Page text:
In relation to the impact of climate change on demand, increasing electrification is projected to double overall electricity demand, and thus quadruple our clean electricity needs. It is most efficient to meet predictable baseload electricity needs through a predictable, reliable, baseload-capable technology like nuclear.
Renewables alone will not service our future energy needs. We note that at times of extreme weather and acute stress to the grid, such as heatwaves last summer and this summer, and cold weather in the winter, nuclear has been the leading power source on the grid. Since these events are only likely to increase in frequency, it is most sensible to expand nuclear alongside renewables to achieve our decarbonisation targets.
Beyond the cost of deploying long-duration energy storage, what major barriers exist to its successful scale up (e.g. the availability of a skilled workforce, the ability to construct the necessary infrastructure on time, or safety concerns around new technologies)?
- Are there sufficient training schemes in place to ensure the UK has the workforce to deliver the energy storage the grid will need?
- How long is it likely to take to develop the necessary infrastructure?
Developing the necessary infrastructure and addressing major barriers to successful scaling up
As noted by the National Grid, five times as much grid infrastructure will need to be deployed in the next seven years than has been in the last 30 years to roll out low carbon infrastructure. There is thus a clear need to speed up the process for obtaining connections to the grid.
To develop the necessary infrastructure to help enable all low carbon projects and deliver the capacity needed for the future, the UK Government should take the following steps:
- Publish and adopt the new National Policy Statement for Energy Networks.
- Establish a more strategic approach toward planning policy building on reforms to the National Planning Policy Framework.
- Replace first-come, first-served model in grid connection queues with a system that considers achievement of project milestones.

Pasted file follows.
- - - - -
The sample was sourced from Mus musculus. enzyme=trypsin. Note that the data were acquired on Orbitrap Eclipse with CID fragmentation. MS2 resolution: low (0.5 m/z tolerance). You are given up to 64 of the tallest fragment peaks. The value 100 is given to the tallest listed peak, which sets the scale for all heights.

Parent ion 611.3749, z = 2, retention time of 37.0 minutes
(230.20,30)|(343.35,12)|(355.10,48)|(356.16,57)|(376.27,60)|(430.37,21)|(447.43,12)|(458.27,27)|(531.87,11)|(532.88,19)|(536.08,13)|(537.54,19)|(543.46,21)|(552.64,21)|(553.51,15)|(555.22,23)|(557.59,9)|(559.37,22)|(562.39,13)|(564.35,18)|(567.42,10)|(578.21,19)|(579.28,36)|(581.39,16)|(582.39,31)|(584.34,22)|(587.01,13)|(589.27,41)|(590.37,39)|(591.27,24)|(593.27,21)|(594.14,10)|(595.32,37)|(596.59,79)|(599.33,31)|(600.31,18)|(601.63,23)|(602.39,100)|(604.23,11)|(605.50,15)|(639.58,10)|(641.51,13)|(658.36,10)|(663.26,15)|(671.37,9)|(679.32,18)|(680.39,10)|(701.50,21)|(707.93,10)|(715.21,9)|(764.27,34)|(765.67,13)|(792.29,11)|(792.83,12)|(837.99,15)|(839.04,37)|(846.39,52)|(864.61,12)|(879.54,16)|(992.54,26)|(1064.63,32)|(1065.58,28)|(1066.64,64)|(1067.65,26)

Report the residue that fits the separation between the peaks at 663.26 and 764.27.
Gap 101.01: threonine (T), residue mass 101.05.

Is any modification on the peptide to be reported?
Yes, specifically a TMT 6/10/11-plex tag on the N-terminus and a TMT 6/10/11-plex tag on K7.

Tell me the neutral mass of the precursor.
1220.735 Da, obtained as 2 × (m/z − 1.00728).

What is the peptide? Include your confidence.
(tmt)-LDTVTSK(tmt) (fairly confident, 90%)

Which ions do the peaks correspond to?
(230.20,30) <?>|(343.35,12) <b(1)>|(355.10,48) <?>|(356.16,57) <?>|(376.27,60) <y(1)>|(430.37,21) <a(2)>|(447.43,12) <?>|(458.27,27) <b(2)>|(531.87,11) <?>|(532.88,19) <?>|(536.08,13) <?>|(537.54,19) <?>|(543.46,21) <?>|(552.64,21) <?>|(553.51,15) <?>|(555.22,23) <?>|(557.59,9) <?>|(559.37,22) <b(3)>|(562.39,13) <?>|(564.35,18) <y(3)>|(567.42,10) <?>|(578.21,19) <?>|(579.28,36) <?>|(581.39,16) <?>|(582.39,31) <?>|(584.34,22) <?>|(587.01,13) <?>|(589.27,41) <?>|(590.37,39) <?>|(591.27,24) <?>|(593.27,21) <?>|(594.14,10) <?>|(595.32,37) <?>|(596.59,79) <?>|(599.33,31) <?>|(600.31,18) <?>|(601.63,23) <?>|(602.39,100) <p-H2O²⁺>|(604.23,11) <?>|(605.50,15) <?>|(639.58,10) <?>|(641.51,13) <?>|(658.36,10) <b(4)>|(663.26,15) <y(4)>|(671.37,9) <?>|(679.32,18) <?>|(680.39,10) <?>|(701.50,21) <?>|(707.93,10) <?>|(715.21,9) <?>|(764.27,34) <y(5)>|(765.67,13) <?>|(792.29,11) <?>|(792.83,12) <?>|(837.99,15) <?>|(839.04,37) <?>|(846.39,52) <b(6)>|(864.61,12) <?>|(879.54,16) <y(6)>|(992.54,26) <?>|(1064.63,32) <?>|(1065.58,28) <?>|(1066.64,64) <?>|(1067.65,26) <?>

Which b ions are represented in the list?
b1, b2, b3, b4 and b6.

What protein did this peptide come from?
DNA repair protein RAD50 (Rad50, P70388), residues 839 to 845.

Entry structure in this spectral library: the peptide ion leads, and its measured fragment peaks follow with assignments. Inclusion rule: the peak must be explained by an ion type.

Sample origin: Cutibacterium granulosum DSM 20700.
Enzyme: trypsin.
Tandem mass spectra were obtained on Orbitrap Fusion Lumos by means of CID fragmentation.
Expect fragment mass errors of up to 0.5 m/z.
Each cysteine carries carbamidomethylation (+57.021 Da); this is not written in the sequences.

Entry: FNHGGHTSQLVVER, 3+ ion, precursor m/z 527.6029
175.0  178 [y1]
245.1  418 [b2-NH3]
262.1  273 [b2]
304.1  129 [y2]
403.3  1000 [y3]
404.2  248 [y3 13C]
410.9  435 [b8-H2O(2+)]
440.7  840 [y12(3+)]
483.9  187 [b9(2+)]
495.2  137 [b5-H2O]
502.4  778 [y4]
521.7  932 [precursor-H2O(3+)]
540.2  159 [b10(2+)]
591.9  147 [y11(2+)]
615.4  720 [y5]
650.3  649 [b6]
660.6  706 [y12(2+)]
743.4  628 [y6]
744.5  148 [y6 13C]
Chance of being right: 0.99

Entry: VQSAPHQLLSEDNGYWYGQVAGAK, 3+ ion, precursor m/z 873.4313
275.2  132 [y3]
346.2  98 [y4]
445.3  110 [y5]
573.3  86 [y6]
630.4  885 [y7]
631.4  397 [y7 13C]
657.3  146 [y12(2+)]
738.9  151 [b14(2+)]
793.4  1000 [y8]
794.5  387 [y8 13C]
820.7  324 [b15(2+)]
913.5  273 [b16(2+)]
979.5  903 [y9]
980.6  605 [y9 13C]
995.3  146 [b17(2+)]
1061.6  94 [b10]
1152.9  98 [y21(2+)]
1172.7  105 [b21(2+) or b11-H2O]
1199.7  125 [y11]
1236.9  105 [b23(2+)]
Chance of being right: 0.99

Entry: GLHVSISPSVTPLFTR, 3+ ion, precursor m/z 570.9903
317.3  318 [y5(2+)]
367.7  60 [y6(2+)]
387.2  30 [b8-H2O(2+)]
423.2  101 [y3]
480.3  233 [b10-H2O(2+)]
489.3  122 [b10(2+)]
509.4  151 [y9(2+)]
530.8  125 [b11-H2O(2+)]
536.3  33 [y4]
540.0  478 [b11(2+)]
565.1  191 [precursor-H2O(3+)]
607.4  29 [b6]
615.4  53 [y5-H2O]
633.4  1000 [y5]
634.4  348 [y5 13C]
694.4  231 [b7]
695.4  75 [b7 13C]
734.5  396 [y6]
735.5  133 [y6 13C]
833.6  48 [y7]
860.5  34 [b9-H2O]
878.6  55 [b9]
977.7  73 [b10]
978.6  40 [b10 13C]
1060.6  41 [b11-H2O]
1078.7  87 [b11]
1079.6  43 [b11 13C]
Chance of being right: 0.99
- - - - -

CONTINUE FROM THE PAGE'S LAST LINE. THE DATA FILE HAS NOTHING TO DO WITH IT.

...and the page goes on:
The planning system has become a critical source of uncertainty for nuclear new build that undermines the investment case for these projects. To meet the Government’s 24 GW target, the planning system must approve 50% more capacity per year for the next 30 years than it has done in the past 15 years.
The NIA believes that the single most important thing the UK Government can do to facilitate the deployment of new nuclear is to place a Net Zero duty on all relevant regulators involved in the planning process, particularly the Planning Inspectorate, to ensure regulation is proportionate to the urgent need for more clean energy.
In the past, the Planning Inspectorate has recommended against the Development Consent Orders for both Wylfa Newydd and Sizewell C on minor environmental concerns despite acknowledging that these projects would make huge contributions to our clean power needs. The regulators must be instructed explicitly to make sensible and proportionate decisions.
The regulatory bodies involved in the planning, permitting, licensing and consenting processes must also be properly resourced to deliver more rapid development of new local infrastructure and make timely decisions on new build projects.
The NIA is happy to provide more context, or any clarifications desired on the content of our response and to ask our members where appropriate for additional information that may be useful.
Please contact Laila Ahmed, Head of Policy at the Nuclear Industry Association, at [email protected] to do this.
Réseau de Transport d’Électricité, ‘eCO2mix – Power generation by energy source’. Available at https://www.rte-france.com/en/eco2mix/power-generation-energy-source# [Accessed: 5 September 2023].
National Grid, ‘We’re engaging on our early plans to transform our network for net zero’, 16 March 2023. Available at
https://www.nationalgrid.com/electricity-transmission/were-engaging-our-early-plans-transform-our-network-net-zero [Accessed: 5 September 2023].